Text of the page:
||Though best known for the common box (Buxus sempervirens) and Japanese box (B. microphylla), the genus Buxus in fact has most its 50 or so species in the West Indies and Central America, with the remainder scattered through eastern Asia, the Himalayas, Africa and Europe. All are evergreen shrubs or small trees with simple smooth-edged leaves arranged on the twigs in opposite pairs; some of the tropical species have leaves much larger than common box. Flowers are small, greenish or yellowish, in tight clusters of one female and several males borne in the leaf axils, the most conspicuous parts being the styles and stamens. Fruits are small capsules with 2 little ?horns? at the apex of each of 3 segments, which split apart explosively to expel their few seeds. Apart from their use as garden and landscape plants, Buxus are famed for their dense, close-grained yellowish wood, regarded as unequalled for woodcut engraving as well as small turned and carved objects such as buttons, knobs and chess pieces. The leaves and twigs are poisonous and occasionally kill livestock.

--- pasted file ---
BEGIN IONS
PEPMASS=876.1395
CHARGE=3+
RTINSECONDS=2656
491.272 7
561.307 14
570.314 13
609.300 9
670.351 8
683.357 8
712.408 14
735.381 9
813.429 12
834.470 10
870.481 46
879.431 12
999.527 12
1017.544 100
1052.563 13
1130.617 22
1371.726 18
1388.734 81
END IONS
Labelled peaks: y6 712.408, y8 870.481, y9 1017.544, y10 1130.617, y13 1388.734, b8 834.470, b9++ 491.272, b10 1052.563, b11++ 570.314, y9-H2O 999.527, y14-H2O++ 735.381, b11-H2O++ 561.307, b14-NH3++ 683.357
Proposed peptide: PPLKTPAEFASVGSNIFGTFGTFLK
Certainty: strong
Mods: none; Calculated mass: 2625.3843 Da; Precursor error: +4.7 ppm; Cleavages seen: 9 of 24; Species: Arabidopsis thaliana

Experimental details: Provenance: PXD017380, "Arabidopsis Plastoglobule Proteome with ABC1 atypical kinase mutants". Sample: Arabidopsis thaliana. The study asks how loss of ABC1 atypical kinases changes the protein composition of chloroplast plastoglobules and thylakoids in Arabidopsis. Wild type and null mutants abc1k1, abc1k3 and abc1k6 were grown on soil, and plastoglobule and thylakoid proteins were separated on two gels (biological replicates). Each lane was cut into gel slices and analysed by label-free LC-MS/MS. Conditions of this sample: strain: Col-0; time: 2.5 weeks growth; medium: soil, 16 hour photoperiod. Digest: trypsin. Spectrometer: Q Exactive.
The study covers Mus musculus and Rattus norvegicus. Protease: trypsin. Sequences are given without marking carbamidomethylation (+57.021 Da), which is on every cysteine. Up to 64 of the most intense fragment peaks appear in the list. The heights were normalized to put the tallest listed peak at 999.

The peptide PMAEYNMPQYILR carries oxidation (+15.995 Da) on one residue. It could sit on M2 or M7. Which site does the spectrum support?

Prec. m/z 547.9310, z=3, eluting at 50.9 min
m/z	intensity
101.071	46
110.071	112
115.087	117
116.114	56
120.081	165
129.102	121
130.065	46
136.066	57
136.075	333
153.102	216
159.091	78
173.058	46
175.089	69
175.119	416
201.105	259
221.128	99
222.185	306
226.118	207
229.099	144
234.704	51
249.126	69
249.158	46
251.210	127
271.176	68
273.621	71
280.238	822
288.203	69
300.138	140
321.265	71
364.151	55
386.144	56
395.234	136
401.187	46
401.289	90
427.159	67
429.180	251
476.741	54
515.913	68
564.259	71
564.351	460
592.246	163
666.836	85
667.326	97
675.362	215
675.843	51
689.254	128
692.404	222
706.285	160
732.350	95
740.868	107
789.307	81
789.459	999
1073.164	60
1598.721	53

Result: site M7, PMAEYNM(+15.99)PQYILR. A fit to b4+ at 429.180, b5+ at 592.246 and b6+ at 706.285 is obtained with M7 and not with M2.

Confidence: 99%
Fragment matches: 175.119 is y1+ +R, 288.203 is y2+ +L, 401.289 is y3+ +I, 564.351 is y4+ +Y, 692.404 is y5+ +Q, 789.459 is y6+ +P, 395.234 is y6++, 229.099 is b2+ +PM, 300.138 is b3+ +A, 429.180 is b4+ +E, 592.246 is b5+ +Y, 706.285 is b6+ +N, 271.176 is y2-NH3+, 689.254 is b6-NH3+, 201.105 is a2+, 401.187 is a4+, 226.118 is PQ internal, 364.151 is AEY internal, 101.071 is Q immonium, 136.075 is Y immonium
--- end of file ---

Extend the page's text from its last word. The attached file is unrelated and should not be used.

||CULTIVATION: The smaller-leafed species are among the most popular of all evergreens in cool-climate gardening. They are valued for their dense fine-textured foliage, hardiness under a wide range of conditions and ability to take frequent trimming and shaping, which makes them so well suited for hedges and topiary. They will grow in most soil types including chalk, though requiring reasonable drainage. Propagation is almost invariably by cuttings which are very easily rooted at most seasons, but seed also germinates readily enough.